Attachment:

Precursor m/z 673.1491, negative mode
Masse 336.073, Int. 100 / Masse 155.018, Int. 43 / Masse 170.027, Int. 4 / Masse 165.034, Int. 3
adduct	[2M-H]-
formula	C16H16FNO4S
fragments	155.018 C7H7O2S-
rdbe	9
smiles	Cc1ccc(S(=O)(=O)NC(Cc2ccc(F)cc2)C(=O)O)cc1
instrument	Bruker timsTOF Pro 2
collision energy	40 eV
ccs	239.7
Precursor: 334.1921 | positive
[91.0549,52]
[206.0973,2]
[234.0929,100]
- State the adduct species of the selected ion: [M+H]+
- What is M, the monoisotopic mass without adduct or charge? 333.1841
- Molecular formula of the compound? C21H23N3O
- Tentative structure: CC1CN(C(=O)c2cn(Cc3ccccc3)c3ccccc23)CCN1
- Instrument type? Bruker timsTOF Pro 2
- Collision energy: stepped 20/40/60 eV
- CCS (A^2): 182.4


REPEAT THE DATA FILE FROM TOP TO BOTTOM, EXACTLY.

Precursor m/z 673.1491, negative mode
Masse 336.073, Int. 100 / Masse 155.018, Int. 43 / Masse 170.027, Int. 4 / Masse 165.034, Int. 3
adduct	[2M-H]-
formula	C16H16FNO4S
fragments	155.018 C7H7O2S-
rdbe	9
smiles	Cc1ccc(S(=O)(=O)NC(Cc2ccc(F)cc2)C(=O)O)cc1
instrument	Bruker timsTOF Pro 2
collision energy	40 eV
ccs	239.7
Precursor: 334.1921 | positive
[91.0549,52]
[206.0973,2]
[234.0929,100]
- State the adduct species of the selected ion: [M+H]+
- What is M, the monoisotopic mass without adduct or charge? 333.1841
- Molecular formula of the compound? C21H23N3O
- Tentative structure: CC1CN(C(=O)c2cn(Cc3ccccc3)c3ccccc23)CCN1
- Instrument type? Bruker timsTOF Pro 2
- Collision energy: stepped 20/40/60 eV
- CCS (A^2): 182.4